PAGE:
Poland is the birthplace of an almost completely forgotten painter, so much so that he represents a real enigma. Very famous among his contemporaries, Franciszek Żmurko was born in Lviv in 1859. A ‘bridge’ city that would delineate his cosmopolitan traits. Żmurko began drawing as a boy, in his native city, under the guidance of the painters Tepa and Matejko. After attending the Academy of Fine Arts in Krakow, he moved to Vienna and Munich, then returned to Poland and moved to Warsaw.
A follower of the Polish school of the time who wanted paintings of female figures to portray intense drama, Żmurko managed – however – to deviate from its trajectory: the woman he painted is a new woman, a femme fatale very close to symbolism and the English school. Yet, it would be reductive to explain its value only in parallel, since Żmurko is not the only open question in Polish art. It is an art that has to deal, more than others, with post-war raids. Let us think of another great forgotten excellence: Szukalski; back in the limelight thanks to the docu-film strongly desired by Leonardo Di Caprio and his father.
To venture among the Polish art collections, under the pretext of looking for traces, becomes an exceptional journey of discovery. An excursion that includes three fundamental poles: Warsaw, Krakow and Katowice. The Polish National Galleries, in fact, have few equals in Europe and the pain that is never dormant between the paintings on display well reflects the conflicting past (and present!) of the country.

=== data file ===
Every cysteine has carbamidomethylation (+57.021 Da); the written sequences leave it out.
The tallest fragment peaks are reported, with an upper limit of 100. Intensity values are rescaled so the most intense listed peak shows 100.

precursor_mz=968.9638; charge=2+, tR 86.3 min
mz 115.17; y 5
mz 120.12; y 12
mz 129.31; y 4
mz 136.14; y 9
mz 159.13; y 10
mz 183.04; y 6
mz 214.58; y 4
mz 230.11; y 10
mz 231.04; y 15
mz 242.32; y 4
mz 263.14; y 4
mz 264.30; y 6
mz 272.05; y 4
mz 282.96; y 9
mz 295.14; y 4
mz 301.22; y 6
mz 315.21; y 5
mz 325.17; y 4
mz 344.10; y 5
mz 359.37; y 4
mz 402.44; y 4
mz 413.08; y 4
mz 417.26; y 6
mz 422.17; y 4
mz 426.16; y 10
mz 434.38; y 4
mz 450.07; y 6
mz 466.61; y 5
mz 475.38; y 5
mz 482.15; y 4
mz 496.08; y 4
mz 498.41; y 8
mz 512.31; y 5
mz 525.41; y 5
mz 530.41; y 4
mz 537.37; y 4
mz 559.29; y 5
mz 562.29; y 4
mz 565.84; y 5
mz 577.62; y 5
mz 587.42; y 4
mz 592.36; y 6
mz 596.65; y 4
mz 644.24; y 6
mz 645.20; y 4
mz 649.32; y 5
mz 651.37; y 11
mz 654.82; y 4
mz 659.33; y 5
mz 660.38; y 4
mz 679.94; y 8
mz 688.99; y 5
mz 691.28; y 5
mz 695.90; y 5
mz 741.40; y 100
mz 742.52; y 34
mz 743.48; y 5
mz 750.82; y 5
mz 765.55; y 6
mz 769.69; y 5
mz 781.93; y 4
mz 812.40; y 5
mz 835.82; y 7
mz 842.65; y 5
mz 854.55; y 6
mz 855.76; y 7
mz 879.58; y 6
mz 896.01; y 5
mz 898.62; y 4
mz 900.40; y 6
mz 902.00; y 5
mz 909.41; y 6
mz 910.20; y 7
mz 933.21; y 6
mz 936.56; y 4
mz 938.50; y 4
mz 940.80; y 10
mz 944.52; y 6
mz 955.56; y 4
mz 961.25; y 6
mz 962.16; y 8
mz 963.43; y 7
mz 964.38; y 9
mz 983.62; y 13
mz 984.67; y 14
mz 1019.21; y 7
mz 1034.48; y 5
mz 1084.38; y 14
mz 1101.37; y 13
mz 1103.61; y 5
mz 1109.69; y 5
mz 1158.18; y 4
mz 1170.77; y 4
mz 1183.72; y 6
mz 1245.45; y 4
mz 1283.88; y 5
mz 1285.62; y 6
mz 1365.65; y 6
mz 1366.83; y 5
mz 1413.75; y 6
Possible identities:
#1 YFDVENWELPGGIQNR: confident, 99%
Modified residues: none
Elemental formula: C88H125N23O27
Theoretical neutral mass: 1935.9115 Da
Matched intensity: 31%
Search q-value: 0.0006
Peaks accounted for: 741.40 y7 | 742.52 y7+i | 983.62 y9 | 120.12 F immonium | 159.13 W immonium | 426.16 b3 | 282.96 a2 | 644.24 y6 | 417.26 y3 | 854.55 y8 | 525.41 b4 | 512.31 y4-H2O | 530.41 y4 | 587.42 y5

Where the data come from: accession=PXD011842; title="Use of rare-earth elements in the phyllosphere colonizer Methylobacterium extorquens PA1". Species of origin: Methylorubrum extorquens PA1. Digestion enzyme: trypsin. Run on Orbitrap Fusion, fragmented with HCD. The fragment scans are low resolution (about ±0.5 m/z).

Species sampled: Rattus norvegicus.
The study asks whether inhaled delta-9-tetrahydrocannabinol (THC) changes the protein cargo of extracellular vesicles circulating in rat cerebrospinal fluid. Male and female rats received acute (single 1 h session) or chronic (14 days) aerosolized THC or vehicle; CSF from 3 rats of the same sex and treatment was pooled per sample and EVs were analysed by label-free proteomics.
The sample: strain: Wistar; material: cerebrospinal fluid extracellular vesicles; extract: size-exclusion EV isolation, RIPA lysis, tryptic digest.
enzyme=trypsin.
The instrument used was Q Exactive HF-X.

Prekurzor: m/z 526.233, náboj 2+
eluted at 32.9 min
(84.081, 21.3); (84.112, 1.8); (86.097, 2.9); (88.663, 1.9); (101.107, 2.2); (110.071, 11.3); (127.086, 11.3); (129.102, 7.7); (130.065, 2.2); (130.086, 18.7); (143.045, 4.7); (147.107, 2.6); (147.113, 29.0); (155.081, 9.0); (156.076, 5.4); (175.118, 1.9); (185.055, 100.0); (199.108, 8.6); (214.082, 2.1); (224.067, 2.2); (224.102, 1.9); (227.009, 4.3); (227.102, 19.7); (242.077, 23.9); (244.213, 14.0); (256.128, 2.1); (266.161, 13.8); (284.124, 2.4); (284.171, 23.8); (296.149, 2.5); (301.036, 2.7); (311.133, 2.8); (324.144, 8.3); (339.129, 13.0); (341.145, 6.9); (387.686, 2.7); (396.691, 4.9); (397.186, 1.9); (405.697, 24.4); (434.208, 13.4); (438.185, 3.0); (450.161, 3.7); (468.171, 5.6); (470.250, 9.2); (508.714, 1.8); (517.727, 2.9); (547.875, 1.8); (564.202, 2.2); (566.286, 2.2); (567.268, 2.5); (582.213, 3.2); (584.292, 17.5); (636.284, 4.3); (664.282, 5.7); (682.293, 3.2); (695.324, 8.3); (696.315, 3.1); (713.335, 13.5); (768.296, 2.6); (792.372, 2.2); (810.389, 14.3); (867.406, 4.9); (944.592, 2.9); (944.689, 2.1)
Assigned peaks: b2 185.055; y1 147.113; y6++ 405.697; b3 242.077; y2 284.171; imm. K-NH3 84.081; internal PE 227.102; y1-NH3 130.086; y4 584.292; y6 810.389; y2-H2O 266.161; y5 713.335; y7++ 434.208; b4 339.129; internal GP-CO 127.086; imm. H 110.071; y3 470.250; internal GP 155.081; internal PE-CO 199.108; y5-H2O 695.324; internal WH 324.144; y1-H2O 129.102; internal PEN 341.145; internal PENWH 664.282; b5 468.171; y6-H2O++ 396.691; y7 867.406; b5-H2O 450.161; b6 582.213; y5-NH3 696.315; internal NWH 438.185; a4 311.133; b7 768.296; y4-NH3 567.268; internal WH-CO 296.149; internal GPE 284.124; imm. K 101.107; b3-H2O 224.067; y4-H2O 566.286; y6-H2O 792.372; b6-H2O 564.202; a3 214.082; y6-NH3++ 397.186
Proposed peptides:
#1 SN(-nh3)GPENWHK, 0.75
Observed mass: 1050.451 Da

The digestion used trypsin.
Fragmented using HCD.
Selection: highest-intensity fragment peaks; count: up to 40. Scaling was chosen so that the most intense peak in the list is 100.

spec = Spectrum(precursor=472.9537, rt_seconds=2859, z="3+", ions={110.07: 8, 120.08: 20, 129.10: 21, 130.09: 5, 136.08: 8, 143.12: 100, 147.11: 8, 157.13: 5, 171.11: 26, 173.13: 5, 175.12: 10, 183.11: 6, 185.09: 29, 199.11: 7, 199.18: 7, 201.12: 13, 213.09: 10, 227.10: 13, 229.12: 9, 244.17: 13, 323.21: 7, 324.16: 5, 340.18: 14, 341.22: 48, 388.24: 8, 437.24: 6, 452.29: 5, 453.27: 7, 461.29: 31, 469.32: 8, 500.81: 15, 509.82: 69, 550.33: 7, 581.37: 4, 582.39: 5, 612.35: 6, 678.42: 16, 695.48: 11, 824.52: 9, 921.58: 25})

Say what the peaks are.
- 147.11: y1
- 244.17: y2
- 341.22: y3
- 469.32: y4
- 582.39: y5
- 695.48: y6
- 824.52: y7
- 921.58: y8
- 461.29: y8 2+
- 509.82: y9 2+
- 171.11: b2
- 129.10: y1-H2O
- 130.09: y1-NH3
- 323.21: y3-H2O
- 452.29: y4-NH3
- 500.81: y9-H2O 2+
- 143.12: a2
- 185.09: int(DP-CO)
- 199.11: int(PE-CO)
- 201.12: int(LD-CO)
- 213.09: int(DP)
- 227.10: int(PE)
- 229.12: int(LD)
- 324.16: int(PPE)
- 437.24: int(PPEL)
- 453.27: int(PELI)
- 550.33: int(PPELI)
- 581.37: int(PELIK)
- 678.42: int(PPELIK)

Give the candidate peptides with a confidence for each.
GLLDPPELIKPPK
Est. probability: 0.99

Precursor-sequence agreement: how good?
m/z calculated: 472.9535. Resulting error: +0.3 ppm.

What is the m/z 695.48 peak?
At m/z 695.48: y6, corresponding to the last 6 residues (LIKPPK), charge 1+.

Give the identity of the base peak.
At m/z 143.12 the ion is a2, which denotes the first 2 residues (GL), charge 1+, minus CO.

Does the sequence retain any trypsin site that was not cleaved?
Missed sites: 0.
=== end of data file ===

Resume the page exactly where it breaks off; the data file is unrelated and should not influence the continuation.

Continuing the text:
Starting from the Warsaw Pole (founded in 1862 and hosting some works by Żmurko), we find ourselves in one of the oldest museums in Poland. After the independence obtained in 1918, the collection was moved to the present palace built between 1927 and 1938. Today it houses over 800,000 works, including paintings, sculptures, drawings, prints and photographs from all over the world.
The National Gallery in Krakow, which houses a similar number of works from prehistoric times to the present day, should be considered as a ‘twin’. A prominent venue for the country’s most important temporary exhibitions, it finds in the painter Wyspiański its greatest exponent, who was at the centre of two recent monographic exhibitions probably destined to be re-proposed cyclically. In addition to the extensive collection of Polish art, Krakow also hosts the Krakow Iconography Studio, with an extensive collection of views and photographs of the city.
For those who wish to expand their knowledge on the subject, all that is left is to go to Katowice, the host city of the Silesian Museum. The Silesian Museum of Silesia is an important industrial region, and its museum is an ideal mirror of its historical and intellectual role between the present and the future.
Inspired by the Silesian heritage, the location is evocative and is located in the centre of an ancient mining site that has been revised and corrected to become an exceptional cultural centre. It is impossible not to be impressed by entering it. We find ourselves, in fact, in the presence of the depths that have seen many hands at work and that today host, instead: the Gallery of Polish Art from 1800 to 1945, the Gallery hosting works from 1945 on, the Gallery of Religious Art and the Gallery dedicated to Amateur Art.
The Silesian Museum gives us the opportunity to admire a small sculpture by Szukalski and to close, ideally, the circle of our journey.
Emanuela Borgatta Dunnett